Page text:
November 11, 1972 |
|MLB: May 30, 1997 for the New York Yankees|
|KBO: 2002 for the KIA Tigers|
|NPB: April 1, 2008 for the Tokyo Yakult Swallows|
Last professional appearance
|MLB: 1998 for the Kansas City Royals|
|KBO: 2007 for the Doosan Bears|
|NPB: 2008 for the Tokyo Yakult Swallows|
|Earned run average||9.31|
|Earned run average||3.01|
|Earned run average||5.46|
Daniel Rios (born November 11, 1972 in Madrid, Spain) is a former Major League Baseball and Korea Baseball Organization player. Rios's repertoire included a sharp slider, change-up and fastball around 90 mph.
Rios's parents were Cuban and he was born in Spain. At age 2, his family immigrated to the United States, where he grew up and went to college at the University of Miami.
Rios signed as an amateur free agent with the New York Yankees in 1993. He debuted with the GCL Yankees, going 2–1 with a 3.52 ERA and six saves in 24 games. He had the rare honor of being the closer on a team which briefly featured Mariano Rivera (then a starter). In 1994, Rios had his first year in full-season ball, going 3–2 with 17 saves and a 0.87 ERA in 37 games for the Greensboro Bats and allowing no earned runs (2 runs overall) in 10.1 IP for the Tampa Yankees (2 saves in 9 games). Rios's composite ERA of 0.70 was presumably one of the lowest in all of the minor leagues that year.
Rios remained dazzling in 1995. With Tampa, he had a 2.00 ERA, 0–4 record, 24 saves and 72 strikeouts in 67.1 IP. He finished 53 games, most in the Florida State League.
Rios moved to the cusp of the major leagues in 1996. He went 3–1 with 17 saves and a 2.09 ERA for the Norwich Navigators and 4–1 with a 1.95 ERA in 24 games for the Columbus Clippers. Baseball America rated him as the #9 prospect in the Yankee system, one spot ahead of fellow right-hander Tony Armas, Jr..
Rios spent most of 1997 with Columbus, doing an effective job, if not as impressive as his prior three years. In 58 games, he went 7–4 with 3 saves and a 3.08 ERA. He was four games pitched behind teammate Dale Polley for the International League lead. He made his major league debut in rough form on May 30, relieving Ramiro Mendoza with two on and one out against the Red Sox. He promptly served up back-to-back home runs to Wil Cordero and Mo Vaughn, the first two batters he faced. An inning later, Scott Hatteberg added another homer. He had allowed 3 runs in 12⁄3 IP, all on homers. He returned to Columbus but came back to the Yankees for a game late in the year, replacing Hideki Irabu with one on and one out in the 7th inning on September 5. He allowed three straight singles, bringing in one inherited runner and one another score. After back-to-back singles to open the 8th, he was replaced by Graeme Lloyd, ending a horrible rookie year in the majors - 9 hits and 5 runs in 21⁄3 innings plus three inherited runners plated.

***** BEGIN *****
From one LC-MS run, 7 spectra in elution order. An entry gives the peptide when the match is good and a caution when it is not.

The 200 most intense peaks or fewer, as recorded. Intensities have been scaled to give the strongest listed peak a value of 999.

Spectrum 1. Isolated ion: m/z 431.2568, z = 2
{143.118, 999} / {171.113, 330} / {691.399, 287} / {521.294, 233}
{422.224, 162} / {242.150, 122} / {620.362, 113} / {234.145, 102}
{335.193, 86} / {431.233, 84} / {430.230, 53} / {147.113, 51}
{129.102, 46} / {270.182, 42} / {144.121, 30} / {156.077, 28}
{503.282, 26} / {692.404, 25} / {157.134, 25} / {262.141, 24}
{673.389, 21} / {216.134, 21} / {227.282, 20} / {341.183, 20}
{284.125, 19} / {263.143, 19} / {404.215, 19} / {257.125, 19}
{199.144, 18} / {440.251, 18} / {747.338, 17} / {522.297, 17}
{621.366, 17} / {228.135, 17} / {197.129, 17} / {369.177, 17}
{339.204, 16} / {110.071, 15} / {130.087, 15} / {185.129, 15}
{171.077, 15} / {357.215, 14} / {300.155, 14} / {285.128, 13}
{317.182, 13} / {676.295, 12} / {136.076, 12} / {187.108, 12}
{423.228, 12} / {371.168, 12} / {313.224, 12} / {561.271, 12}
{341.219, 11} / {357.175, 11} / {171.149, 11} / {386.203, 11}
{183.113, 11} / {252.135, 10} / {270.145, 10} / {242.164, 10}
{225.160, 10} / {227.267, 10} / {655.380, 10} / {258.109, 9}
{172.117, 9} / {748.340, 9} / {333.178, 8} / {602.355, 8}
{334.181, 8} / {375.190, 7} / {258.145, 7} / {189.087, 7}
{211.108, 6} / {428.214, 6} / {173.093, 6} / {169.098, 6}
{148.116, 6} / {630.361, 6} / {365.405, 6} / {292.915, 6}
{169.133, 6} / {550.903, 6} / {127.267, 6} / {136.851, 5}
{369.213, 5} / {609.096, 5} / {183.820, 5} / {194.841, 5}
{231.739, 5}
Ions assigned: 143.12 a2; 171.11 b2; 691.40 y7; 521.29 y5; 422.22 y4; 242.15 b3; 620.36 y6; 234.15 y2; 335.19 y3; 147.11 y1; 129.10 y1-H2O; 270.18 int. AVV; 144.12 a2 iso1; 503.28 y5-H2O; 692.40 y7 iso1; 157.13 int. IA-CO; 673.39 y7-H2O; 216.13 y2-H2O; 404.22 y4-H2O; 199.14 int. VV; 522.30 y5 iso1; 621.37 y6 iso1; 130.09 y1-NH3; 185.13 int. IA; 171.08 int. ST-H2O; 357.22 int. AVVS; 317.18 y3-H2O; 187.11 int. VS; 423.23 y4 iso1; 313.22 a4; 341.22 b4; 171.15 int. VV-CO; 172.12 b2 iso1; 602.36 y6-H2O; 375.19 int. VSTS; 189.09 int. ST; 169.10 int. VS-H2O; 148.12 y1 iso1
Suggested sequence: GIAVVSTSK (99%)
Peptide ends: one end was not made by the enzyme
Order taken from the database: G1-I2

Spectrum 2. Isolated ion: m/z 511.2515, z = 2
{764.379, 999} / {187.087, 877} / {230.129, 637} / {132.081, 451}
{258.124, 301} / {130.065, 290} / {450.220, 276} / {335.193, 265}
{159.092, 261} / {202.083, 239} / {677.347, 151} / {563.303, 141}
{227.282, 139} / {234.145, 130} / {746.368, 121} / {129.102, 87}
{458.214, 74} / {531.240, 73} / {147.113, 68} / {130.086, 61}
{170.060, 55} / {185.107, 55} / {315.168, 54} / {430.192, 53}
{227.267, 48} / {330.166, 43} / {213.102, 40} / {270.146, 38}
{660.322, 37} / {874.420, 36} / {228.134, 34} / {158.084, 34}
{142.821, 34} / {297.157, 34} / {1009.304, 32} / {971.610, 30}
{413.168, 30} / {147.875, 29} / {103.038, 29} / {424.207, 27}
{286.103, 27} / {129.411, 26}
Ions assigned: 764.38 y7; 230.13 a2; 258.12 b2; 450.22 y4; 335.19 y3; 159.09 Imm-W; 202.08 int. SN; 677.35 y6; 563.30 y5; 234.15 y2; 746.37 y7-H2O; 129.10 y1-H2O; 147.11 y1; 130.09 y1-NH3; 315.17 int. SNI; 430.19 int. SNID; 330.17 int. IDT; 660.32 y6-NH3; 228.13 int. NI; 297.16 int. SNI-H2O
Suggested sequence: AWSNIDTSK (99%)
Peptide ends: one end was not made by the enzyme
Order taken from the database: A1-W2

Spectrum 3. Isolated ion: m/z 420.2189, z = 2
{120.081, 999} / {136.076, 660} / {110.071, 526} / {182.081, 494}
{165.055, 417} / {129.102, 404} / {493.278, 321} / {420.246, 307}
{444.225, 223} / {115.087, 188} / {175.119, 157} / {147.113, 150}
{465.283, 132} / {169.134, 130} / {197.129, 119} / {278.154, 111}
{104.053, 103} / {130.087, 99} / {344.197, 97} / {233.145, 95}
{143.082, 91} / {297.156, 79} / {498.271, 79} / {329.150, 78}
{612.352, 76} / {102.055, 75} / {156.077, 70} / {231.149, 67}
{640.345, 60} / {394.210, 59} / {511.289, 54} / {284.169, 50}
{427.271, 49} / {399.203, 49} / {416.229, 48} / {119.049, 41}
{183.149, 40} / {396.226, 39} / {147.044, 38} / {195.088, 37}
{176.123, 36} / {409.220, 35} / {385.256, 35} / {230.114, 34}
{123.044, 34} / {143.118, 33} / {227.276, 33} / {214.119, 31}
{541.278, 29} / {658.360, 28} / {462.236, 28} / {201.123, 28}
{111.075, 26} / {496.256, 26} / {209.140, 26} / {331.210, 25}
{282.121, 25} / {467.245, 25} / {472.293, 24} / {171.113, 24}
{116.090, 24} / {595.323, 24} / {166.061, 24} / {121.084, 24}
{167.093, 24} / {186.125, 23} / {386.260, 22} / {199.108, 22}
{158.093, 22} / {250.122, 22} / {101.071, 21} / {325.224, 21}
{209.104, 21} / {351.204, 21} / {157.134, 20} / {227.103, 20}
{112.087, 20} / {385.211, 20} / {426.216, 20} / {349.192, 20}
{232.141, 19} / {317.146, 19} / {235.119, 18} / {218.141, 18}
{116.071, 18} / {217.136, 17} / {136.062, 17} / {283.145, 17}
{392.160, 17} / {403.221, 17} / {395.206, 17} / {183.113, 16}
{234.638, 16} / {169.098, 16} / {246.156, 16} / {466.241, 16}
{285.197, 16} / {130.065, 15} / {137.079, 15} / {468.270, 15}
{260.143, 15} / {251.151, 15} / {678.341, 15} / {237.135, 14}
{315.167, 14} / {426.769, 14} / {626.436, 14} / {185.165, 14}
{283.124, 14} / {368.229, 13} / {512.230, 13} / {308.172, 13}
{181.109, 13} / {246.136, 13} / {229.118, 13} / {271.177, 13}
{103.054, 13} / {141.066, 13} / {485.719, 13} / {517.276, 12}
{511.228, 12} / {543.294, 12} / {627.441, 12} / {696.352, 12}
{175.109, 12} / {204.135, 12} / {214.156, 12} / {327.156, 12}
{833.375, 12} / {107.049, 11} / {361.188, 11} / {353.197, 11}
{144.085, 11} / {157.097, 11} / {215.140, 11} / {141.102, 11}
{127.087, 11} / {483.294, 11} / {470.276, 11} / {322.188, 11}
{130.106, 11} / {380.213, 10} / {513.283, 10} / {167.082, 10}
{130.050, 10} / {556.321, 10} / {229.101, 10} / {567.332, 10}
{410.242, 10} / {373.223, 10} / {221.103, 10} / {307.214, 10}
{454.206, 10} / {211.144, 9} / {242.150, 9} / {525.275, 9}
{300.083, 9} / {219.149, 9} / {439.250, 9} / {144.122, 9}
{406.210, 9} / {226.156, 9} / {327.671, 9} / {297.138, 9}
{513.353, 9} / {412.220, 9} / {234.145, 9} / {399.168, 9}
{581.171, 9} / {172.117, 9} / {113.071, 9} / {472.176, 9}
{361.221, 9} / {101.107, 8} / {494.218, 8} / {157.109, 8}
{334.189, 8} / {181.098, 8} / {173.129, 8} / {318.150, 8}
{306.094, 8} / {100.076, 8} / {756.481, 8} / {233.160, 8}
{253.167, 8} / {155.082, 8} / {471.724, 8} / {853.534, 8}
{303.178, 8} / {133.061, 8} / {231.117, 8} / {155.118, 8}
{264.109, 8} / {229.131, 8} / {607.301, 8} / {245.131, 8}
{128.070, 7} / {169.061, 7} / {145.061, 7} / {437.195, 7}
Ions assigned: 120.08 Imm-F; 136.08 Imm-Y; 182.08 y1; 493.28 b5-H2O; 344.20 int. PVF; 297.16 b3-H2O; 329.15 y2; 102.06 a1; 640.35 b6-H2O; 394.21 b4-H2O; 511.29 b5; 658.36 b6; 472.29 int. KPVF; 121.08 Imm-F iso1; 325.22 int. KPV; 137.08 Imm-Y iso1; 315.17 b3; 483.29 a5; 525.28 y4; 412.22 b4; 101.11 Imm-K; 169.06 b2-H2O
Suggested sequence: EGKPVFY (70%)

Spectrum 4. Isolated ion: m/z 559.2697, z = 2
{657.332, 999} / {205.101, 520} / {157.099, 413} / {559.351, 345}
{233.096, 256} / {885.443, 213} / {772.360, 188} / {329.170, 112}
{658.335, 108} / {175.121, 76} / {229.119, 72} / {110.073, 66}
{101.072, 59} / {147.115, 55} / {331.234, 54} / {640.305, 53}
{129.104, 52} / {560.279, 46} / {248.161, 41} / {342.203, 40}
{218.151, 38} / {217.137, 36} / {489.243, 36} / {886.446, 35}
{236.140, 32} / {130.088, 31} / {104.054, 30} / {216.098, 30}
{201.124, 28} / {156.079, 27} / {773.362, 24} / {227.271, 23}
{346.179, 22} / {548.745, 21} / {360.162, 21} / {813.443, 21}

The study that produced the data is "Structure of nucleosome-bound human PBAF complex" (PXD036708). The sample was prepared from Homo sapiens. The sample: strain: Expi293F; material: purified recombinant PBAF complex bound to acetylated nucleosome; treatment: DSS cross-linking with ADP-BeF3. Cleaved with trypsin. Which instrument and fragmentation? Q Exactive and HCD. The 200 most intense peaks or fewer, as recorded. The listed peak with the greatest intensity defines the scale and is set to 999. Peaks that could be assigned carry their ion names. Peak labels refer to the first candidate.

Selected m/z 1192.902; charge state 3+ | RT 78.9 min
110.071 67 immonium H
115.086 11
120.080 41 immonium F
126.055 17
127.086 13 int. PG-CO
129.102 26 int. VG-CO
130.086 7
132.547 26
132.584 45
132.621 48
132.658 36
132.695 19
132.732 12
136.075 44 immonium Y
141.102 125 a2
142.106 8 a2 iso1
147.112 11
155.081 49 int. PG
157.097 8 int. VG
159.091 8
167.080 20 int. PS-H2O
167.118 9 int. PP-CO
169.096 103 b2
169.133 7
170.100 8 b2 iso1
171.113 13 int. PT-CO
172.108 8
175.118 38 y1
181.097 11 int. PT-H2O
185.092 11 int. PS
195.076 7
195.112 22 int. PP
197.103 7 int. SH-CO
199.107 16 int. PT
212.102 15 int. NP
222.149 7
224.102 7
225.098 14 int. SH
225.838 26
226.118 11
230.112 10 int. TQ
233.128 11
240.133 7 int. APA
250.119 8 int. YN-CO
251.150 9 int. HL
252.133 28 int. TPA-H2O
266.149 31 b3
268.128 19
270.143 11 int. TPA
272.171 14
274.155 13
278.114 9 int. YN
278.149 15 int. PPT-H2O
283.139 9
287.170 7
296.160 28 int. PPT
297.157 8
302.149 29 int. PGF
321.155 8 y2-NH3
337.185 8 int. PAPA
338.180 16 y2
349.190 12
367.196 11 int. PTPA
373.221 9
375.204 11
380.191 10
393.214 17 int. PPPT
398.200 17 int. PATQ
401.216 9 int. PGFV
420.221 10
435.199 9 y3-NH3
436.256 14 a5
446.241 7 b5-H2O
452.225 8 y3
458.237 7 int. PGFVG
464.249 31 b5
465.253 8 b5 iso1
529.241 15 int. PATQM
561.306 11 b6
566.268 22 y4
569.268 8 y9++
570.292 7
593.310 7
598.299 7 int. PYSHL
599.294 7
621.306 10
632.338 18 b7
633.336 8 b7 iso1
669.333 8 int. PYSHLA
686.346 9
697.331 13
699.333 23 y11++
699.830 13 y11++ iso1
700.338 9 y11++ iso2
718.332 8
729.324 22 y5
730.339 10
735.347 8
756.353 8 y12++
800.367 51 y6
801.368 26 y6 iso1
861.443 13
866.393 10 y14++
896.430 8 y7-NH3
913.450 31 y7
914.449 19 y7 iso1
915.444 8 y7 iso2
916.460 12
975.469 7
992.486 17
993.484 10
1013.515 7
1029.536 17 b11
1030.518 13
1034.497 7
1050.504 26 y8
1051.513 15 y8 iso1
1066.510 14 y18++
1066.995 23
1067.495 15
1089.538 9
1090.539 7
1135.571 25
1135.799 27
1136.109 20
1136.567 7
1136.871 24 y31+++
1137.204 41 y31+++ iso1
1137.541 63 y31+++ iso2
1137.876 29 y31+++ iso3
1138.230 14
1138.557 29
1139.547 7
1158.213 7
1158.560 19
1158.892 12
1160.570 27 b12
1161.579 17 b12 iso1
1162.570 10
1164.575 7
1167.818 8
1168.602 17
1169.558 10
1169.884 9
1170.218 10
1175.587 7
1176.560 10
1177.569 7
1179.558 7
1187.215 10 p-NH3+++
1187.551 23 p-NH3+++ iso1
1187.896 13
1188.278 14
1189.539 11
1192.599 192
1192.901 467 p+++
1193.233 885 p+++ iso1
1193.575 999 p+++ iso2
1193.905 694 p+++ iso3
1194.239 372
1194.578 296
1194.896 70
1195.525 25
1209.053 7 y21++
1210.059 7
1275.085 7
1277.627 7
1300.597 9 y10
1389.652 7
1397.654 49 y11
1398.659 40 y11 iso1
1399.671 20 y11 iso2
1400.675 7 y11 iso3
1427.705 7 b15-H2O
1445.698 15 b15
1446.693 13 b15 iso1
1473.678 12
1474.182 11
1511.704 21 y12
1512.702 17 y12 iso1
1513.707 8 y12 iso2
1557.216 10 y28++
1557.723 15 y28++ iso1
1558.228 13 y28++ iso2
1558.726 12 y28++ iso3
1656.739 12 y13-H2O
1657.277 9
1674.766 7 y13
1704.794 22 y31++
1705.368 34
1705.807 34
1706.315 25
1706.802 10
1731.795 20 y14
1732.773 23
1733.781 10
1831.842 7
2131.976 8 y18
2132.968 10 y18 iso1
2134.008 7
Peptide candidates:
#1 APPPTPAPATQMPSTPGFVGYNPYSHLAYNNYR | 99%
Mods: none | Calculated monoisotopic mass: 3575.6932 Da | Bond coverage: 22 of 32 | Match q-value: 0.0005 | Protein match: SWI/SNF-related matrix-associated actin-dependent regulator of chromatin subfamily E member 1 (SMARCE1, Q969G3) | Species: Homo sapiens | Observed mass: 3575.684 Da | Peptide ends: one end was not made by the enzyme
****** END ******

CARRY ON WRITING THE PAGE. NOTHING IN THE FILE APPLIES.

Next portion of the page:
The Yankees waived Rios in March 1998 and he was picked up by the Kansas City Royals. He threw in five games early in the year for Kansas City, but struggled. He went 0–1 with a 6.14 ERA and would never again pitch in the major leagues, though he was just 25. He went 6–7 with one save and a 5.63 ERA for the 1998 Omaha Royals, being used regularly as a starting pitcher for the first time in his professional career.
Rios was moved back to the bullpen in 1999 but the results were not good. He went 10–4 with Omaha to tie for the team lead in wins and saved four games, but had a 6.07 ERA.
Independent leagues and Mexico
Dan was 18–5 with a 2.98 ERA for Union Laguna in 2001, finishing 9th in the Mexican League in ERA. He led the Liga in victories.
Rios drew notice overseas and was picked up by the KIA Tigers. He helped the club finish second in his first season there, going 14–5 with 13 saves and a 3.14 ERA. He was 4th in the Korea Baseball Organization in ERA. He fell to 10–13 in 2003, but his 3.82 ERA still ranked 9th in the KBO.
In 2004, Danny led the KBO with 223 innings pitched. He went 17–8 with a 2.87 ERA, finishing 4th in ERA behind Park Myung-hwan, Gary Rath and Bae Young-soo. He tied Rath and Bae for the league lead in wins, though Bae had six fewer losses than Rios and Rath.
At age 32, the right-hander was traded mid-season to the Doosan Bears. Cumulatively, he was 15–12 with a 3.51 ERA, third in the KBO in ERA behind Son Min-han and Kim Won-hyung. He battled control problems, walking 147 in 2051⁄3 IP, but also tied Bae for the KBO lead in strikeouts (also 147).
Rios was 12–16 with a 2.90 ERA in 2006 for Doosan.
The veteran started 2007 with a splash - through September 23, he is 20–5 with a 1.96 ERA, leading the league in wins and ERA. He became the sixth pitcher in KBO history to have won 10+ games in six consecutive seasons, following Kim Si-jin (1983–1988), Sun Dong-yeol (1986–1991), Lee Kang-chul (1989–1998), Jung Min-chul (1992–1999) and Chung Min-tae (1996–2000). At that point, his career KBO record was 88–59, 3.00. He became the first 20-game winner in the KBO since Chung won that many in 1999; KBO schedules are only 126 games, making 20-game winners rarer than in the US. He was the first foreigner to win 20 games in a year (not counting Japanese natives of South Korean descent).
Rios finished 22–5 with a 2.07 ERA. He won five more games than runners-up Ryu Hyun-jin and Kenny Rayborn and his ERA was .77 was ahead of runner-up Chae Byung-ryong. He whiffed 147, second in the KBO to Ryu, to miss out on the pitching Triple Crown. It was the highest win total by a starter since Hiroaki Fukushi in 1983. Rios continued his dominance in the post-season. In game one of the 2007 Korean Series, Danny threw a four-hit shutout against the SK Wyverns.
In June 2008, while playing for the Yakult Swallows in the Nippon Professional Baseball (NPB), Rios tested positive for a metabolite of the anabolic steroid stanozolol and was subsequently banned from Japanese baseball for a year.